There’s one long-running issue with Nokia Corporation (NYSE:NOK): a lack of consistency. That’s true for Nokia as a company, and it’s been true for Nokia stock as well.
After a 10% decline on Thursday following NOK’s disappointing Q1 earnings report, Nokia stock now sits where it did back in early 2012. Shareholders have harvested some dividends along the way, and those who have timed NOK stock correctly have made out well. But over the long haul, Nokia stock simply hasn’t delivered.
On its own, the first-quarter report doesn’t necessarily prove that NOK won’t deliver going forward. It may not even completely refute the bull case on Nokia stock. NOK did reiterate its full-year guidance. The timing of the company’s 5G deals appears to have been an issue, one that should resolve itself as the year goes on.
At the same time, the report highlights the broader concerns about NOK stock at this point. It emphasizes the problem I detailed back in 2017, and again in February. Specifically, it’s exceedingly difficult for a stock to rise consistently without consistent execution and performance by the underlying company. For most of this decade, NOK stock has proven that rule, and it did so again on Thursday.
There’s no way to spin it: Nokia’s earnings were disappointing. Adjusted revenue of €5.1 billion did rise year-over-year , but only thanks to the weaker euro. In constant currency, according to management, NOK’s adjusted sales dropped 1%, while its reported sales fell 2%. Nokia had guided for a lighter quarter relative to its performance over the full year. But analysts were expecting at least some growth, and it appears likely that Nokia management was as well.
NOK’s sales dropped, and so did its earnings, which in fact turned negative. Adjusted earnings per share came in at negative €0.02, a mirror image of the €0.02 per share profit the company reported during the same period a year before. The Street had projected EPS of €0.03. Operating profit, too, turned negative after a modest profit in the first quarter of 2018.
Granted, the miss wasn’t huge – and in that context, the 10% decline of Nokia stock might seem like an overreaction. But it seems likely investors were expecting a beat; Nokia has, in recent years, generally guided a bit light, enabling it to often exceed consensus expectations. And beyond the issue of the miss, there’s the question of what the quarter means for the rest of 2019 and beyond.
Is the Selloff of Nokia Stock an Overreaction?
Nokia’s management did try to minimize the importance of the quarter. Its full-year guidance was reiterated, though the company noted “significant pressure on execution in the second half.” Revenues from 5G projects were previously expected to rise in the second half of the year, but more of the revenue appears to have slipped to the second half. Specifically, NOK cited some €200 million of 5G revenue that wasn’t able to be recognized in Q1, but should positively impact the company’s results before the end of the year.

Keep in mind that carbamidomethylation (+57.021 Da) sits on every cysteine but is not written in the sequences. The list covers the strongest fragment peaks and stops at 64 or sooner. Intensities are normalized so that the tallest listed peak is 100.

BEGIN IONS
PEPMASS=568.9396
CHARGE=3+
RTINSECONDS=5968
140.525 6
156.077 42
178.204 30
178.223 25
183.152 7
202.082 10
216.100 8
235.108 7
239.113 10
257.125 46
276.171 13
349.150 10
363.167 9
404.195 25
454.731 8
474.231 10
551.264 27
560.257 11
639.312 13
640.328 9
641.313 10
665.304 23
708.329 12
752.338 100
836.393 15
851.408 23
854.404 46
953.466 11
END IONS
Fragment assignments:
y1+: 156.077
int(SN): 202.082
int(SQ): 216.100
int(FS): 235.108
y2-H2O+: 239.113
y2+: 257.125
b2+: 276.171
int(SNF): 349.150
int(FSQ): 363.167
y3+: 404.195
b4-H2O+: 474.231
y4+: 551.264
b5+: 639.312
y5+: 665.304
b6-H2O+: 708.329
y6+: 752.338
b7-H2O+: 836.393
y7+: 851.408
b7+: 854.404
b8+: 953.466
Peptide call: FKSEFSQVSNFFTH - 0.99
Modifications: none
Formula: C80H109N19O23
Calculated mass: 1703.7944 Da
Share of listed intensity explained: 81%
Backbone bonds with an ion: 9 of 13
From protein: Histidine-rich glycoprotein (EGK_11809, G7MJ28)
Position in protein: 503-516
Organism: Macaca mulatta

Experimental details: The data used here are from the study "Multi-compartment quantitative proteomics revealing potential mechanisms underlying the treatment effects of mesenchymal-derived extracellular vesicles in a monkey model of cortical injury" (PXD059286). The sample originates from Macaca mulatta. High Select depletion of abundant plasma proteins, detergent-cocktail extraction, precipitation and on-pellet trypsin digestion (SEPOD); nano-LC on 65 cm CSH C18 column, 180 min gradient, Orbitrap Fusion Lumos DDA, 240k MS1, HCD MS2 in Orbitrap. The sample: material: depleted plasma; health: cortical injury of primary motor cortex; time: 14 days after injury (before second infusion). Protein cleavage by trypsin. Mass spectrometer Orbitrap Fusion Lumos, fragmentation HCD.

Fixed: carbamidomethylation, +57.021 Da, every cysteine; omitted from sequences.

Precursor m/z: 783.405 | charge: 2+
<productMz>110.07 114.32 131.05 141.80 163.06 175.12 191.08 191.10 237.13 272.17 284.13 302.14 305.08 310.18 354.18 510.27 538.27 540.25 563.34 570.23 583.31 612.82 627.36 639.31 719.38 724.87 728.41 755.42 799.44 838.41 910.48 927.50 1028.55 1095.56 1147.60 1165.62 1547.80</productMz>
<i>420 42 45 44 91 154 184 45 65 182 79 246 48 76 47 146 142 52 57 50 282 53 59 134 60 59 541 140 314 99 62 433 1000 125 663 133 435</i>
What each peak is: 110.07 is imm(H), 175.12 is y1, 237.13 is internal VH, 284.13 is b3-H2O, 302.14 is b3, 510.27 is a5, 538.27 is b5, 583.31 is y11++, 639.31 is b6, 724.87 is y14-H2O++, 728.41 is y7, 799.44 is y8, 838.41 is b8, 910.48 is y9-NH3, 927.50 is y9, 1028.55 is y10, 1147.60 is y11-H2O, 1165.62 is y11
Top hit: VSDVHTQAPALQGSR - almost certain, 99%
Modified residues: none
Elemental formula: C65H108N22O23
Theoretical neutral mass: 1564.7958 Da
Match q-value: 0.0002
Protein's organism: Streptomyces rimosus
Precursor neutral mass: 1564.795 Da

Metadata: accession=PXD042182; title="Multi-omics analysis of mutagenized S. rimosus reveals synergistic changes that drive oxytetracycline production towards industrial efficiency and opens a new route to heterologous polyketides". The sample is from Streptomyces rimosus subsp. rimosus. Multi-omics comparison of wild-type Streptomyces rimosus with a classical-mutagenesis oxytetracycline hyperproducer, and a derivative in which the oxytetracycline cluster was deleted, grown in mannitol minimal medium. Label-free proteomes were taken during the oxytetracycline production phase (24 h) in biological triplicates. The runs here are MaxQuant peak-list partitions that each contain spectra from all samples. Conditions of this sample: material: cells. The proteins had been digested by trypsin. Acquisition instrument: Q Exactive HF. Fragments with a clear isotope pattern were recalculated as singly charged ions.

The issue with Q1 isn’t that sales and profits were lost, but rather that they slipped into the second half. And that explanation makes sense. The rising pressure on Chinese rival Huawei presents a potential opportunity for Nokia and rival Ericsson (NASDAQ:ERIC). But it’s also led some customers to rethink their buying decisions, lengthening sales cycle.
The case for buying the weakness of NOK stock, then, is based on the idea that nothing has really changed. The quarter was disappointing, but the company still has at least a chance to hit its full-year guidance.
NOK’s growth is supposed to be much stronger in 2020: EPS of €0.37-€0.42 against €0.25-€0.29 this year. In 2020, 5G projects and cost-cutting are expected to boost its bottom line. The bull case for Nokia stock, from a long-term standpoint, may not have changed all that much after the report. Yet after the decline, NOK stock is cheaper, trading at less than 13 times even the low end of next year’s EPS guidance range.
The Worries About Nokia Stock
At the moment, investors aren’t buying that argument and truthfully, neither am I. NOK has lost credibility over the past few years in terms of delivering on its promises. As a result, it’s difficult to trust its 2019 guidance at this point.
There’s also the risk that Huawei’s troubles won’t quite help NOK and Nokia stock as much as some might presume. Ericsson clearly is going after the customers of its Chinese rivals, and having some success: it posted very strong results last week. NOK’s rivals in other areas of networking like Cisco Networks (NASDAQ:CSCO), Ciena (NYSE:CIEN) and even smaller Adtran (NASDAQ:ADTN) are performing well and posting growth, yet Nokia looks to be falling behind there, too.
Nokia has a big opportunity in 5G. But NOK has had opportunities for years, and it hasn’t been able to take advantage of them. The acquisition of Alcatel Lucent was supposed to be transformative, yet Nokia stock trades well below its pre-merger levels. NOK supposedly had an opportunity in digital health, yet it sold that business after taking an enormous writedown. Cost-cutting was supposed to drive profits, but its revenue hasn’t grown.
At the end of the day, the problem with NOK’s Q1 results is that they require investors to trust the company. They require trust that NOK’s guidance still is correct, and trust that Nokia can nimbly navigate the new 5G equipment environment while fending off Ericsson.
Investors don’t have that faith, with good reason. That’s why Nokia stock is falling so hard after its earnings and why it doesn’t feel like the plunge of Nokia stock is an opportunity.
As of this writing, Vince Martin has no positions in any securities mentioned.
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